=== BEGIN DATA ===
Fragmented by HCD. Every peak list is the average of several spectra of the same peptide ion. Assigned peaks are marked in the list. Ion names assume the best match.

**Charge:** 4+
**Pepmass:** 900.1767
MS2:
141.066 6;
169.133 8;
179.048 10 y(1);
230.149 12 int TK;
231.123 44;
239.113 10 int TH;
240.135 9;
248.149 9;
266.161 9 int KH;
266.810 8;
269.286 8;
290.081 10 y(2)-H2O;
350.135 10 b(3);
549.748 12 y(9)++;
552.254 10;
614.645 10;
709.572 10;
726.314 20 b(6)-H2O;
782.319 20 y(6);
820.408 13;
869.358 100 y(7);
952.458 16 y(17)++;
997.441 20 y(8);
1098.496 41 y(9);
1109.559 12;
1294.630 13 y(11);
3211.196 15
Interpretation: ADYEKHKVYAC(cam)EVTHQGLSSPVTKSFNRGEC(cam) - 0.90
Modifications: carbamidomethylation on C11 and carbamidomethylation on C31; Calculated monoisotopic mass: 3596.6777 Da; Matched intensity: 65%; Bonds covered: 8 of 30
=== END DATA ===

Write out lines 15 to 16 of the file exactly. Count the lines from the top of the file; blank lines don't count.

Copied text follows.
269.286 8;
290.081 10 y(2)-H2O;